Plastic bags keep steel tools from rusting
Fishermen, sailors, and other people who take to the sea will know how quickly and easily steel tools begin to rust in a marine environment. One method of dealing with the problem involves spraying the tools with oil before storage, then wiping them off before use. New Jersey-based company Leland Limited, however, is now offering what it describes as a simpler, more eco-friendly alternative: plastic tool-storage bags that prevent rust.
Leland deals mainly in compressed gas products. Its developers came up with the idea for Ultimate VCI Protection bags when they were making steel CO2 cylinders for marine inflatable life jackets. In the production line, the cylinders would begin to rust before they reached the electroplating stage. Instead of putting them in an oil bath, the developers invented the bags, which allowed the cylinders to remain rust-free without the use of oil.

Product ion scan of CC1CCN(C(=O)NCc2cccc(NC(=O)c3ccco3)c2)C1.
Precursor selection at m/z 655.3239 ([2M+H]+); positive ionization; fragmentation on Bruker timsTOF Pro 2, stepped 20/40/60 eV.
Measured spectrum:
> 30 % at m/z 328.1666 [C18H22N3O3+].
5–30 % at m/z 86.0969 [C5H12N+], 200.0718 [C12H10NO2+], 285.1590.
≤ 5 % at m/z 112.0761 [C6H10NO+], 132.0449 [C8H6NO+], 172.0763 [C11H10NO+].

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The bags are lined with corrosion inhibitors that release vapors which are attracted to metal surfaces. The inhibitor molecules reportedly align themselves on these surfaces, three to five molecules deep, and even get down into the nooks and crannies. This layer of molecules prevents oxidation, yet doesn’t leave discernible residue on the tools when they’re removed from the bags.
So, just what are the “corrosion inhibitors”? “Much like the Colonel's secret recipe, that is somewhat classified,” Leland’s Lee Stanford told Gizmag. “Our standard quote is: ‘VCI products are completely non-toxic. In fact, most of the VCI chemistry is actually food grade preservatives.’”
Ultimate VCI Protection bags come in packs containing three bags of different sizes, ranging from 6 x 8 to 12 x 18 inches (15 x 20 to 30.5 x 46 cm), with each pack costing US$12.95.